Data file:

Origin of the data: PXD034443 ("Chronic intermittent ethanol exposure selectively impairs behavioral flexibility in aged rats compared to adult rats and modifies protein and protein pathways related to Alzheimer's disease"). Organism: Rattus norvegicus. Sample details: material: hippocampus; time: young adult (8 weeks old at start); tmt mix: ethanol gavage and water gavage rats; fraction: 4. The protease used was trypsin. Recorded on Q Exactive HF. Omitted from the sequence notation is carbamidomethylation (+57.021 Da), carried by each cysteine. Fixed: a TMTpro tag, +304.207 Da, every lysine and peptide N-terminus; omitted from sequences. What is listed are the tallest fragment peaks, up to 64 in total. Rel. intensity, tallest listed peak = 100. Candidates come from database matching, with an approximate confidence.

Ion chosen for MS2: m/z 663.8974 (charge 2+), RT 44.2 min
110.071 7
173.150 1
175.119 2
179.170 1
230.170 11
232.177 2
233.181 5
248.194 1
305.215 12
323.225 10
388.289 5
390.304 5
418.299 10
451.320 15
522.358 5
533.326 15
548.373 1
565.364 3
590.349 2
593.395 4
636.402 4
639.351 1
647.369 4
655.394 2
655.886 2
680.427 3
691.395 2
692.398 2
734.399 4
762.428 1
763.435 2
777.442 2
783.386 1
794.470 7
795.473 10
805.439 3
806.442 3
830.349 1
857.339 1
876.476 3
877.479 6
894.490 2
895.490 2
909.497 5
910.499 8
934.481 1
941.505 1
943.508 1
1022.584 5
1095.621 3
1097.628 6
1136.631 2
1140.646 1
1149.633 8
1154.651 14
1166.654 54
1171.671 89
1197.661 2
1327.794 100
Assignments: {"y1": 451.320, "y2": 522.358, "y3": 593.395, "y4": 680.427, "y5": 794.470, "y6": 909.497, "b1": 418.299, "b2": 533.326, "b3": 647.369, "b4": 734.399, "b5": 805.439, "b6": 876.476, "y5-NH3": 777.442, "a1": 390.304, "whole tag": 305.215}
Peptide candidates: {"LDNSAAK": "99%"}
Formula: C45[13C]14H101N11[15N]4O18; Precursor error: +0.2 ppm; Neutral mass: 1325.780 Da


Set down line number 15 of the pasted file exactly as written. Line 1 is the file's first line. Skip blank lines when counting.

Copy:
418.299 10